Building a Strengths-based Partnership

By Liz Bapasola, Gallup Certified Strengths Coach and Founder and CEO of Liz Bapasola & Associates

I recently had a great coaching session with a client, during which I introduced him to The Equation, my philosophy and approach to  reaching your full potential, and debriefed his CliftonStrengths report. Many insights were gleaned from that conversation, and one of them was that it would be very beneficial for his fiancee and business partner to take the CliftonStrengths assessment as well. With an understanding of her unique talents, my client could understand how to apply The Equation to that cherished relationship. After his fiancee took the assessment and sent me her finding we had a coaching call together and three key things became evident.

1) Know Yourself and Know Your Partner. It is critical that you and your partner, whether a partner in business, in your personal life, or in both, demonstrate Emotional Intelligence by being self-awareness of your unique talents, passions, values, and goals. It is equally important to exhibit empathy and become socially aware of your partner's unique talents, passions, values, and goals. 

2) Embrace Your Uniqueness and Your Partner's and Look for Synergies. With the knowledge of yourself and your partner developed by self-awareness and social awareness, recognize that what makes you and your partner so special are the unique ways you think, behave, and feel (ie, your talents). With your CliftonStrengths reports shared side-by-side, as a coach I can map where your talents overlap and where they can complement one another. For instance, my client is well balanced in the CliftonStrengths 4 Domains of Leadership (Executing, Influencing, Relationship Building, and Strategic Thinking), whereas his partner is especially strong in Relationship Building. Recognizing his partner's strength in supporting the needs of others, I encouraged my client to see how he can embrace her talents, such as Empathy and Developer, and have her balance out his talent of Command. (For descriptions of these talents and more, please go to www.gallupstrengthscenter.com).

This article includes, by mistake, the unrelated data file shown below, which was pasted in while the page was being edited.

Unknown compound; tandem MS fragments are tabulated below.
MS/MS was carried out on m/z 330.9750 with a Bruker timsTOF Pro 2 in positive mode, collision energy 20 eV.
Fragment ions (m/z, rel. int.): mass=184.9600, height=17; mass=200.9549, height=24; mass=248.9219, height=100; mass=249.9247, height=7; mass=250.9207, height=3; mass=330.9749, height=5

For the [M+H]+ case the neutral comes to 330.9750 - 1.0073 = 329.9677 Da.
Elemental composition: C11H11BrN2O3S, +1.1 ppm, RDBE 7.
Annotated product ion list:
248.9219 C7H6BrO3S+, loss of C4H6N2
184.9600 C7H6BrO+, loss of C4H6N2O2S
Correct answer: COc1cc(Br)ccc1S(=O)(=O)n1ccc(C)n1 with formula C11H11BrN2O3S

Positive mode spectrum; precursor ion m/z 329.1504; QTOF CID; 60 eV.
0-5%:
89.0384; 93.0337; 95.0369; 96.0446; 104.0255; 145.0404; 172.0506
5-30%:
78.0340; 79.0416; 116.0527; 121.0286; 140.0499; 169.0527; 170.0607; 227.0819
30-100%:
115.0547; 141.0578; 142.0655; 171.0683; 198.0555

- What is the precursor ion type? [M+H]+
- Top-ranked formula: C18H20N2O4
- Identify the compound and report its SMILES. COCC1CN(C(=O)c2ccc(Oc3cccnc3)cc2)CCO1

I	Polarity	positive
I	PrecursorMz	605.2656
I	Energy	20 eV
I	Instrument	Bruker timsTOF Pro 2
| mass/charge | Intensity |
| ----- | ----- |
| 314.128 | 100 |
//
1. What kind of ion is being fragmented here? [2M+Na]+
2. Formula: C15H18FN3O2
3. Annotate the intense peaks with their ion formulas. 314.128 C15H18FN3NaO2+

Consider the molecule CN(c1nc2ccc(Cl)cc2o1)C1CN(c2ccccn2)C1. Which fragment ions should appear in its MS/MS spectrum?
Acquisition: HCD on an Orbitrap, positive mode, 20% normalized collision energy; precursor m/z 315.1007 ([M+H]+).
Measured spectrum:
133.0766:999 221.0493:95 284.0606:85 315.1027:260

3) Recognize Where Your Uniqueness and Your Partner's May Conflict. It's important to understand that your individual talents and that of your partner may sometimes unintentionally be in conflict with one another. For instance, my client's strong talent of Command sometimes can make him appear, in his words, like a "jerk," because he has such a strong presence. His partner's unique talent of Empathy would naturally make her especially attuned to his strong presence. At times, this could create a rift because she could be hurt by his unfiltered communication. With the knowledge that your natural way of thinking, behaving, and feeling can create a filter in which you see and interact with others, you can be more likely to avoid unnecessary conflicts and see the tension as an opportunity to recognize and appreciate each other's talents more deeply.

Armed with these three things in mind, you’re on your way for a stronger partnership each and every day.